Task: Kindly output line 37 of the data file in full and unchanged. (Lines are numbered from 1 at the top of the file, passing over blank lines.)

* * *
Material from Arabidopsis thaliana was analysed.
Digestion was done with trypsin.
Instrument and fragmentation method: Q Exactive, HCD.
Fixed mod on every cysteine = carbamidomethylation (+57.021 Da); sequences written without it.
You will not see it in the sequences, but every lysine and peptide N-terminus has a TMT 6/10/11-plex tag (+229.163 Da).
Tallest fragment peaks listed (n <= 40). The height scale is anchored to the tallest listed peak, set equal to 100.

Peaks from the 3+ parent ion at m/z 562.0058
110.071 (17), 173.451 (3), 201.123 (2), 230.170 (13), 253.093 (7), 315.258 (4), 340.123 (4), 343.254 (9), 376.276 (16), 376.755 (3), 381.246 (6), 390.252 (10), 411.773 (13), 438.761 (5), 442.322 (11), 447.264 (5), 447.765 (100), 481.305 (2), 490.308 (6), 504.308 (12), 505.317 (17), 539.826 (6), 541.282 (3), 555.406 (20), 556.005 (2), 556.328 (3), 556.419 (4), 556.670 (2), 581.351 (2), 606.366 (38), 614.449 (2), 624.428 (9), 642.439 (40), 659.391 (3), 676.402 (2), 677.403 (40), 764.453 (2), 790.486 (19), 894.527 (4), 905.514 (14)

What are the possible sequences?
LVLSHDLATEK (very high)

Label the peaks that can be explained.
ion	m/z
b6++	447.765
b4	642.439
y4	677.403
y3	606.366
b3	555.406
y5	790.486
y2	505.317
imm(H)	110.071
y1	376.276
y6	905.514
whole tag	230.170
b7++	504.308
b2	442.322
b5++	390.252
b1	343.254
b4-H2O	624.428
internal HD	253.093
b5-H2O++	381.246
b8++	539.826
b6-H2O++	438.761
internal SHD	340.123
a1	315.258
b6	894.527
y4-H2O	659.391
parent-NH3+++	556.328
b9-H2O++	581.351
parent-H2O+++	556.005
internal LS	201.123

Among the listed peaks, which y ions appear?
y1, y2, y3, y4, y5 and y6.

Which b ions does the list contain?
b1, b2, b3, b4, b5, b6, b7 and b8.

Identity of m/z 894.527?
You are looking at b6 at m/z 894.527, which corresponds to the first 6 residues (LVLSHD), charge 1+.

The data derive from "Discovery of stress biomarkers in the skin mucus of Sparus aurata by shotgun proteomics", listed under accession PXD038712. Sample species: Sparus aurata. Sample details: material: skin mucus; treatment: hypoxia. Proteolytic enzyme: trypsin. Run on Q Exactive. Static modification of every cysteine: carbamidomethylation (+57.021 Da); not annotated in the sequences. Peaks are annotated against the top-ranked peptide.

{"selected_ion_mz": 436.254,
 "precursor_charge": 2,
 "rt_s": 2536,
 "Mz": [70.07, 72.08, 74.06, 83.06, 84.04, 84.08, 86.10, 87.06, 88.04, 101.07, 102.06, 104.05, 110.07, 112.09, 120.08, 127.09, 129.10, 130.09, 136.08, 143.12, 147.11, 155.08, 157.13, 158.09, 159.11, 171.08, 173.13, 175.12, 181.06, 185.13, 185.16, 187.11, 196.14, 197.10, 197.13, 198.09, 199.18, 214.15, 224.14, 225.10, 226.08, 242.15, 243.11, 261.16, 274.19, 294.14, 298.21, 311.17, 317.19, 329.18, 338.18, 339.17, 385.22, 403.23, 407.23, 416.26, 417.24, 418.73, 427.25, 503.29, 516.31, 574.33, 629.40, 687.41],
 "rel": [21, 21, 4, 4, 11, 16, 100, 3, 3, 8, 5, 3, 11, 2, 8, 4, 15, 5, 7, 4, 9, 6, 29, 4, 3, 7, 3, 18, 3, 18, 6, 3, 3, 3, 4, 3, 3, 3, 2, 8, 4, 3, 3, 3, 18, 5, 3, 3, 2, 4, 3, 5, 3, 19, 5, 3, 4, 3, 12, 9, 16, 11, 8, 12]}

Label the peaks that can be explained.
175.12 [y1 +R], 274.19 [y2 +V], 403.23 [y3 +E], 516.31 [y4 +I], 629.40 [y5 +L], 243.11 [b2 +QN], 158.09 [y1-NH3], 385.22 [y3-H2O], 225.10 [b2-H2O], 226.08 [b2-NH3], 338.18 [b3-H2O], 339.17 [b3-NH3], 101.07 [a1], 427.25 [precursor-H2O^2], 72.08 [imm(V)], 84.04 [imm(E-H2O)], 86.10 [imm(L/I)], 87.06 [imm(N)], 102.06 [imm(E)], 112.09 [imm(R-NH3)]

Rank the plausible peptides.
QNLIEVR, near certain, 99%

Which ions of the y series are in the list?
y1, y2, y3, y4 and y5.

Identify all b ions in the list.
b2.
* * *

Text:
parent-NH3+++	556.328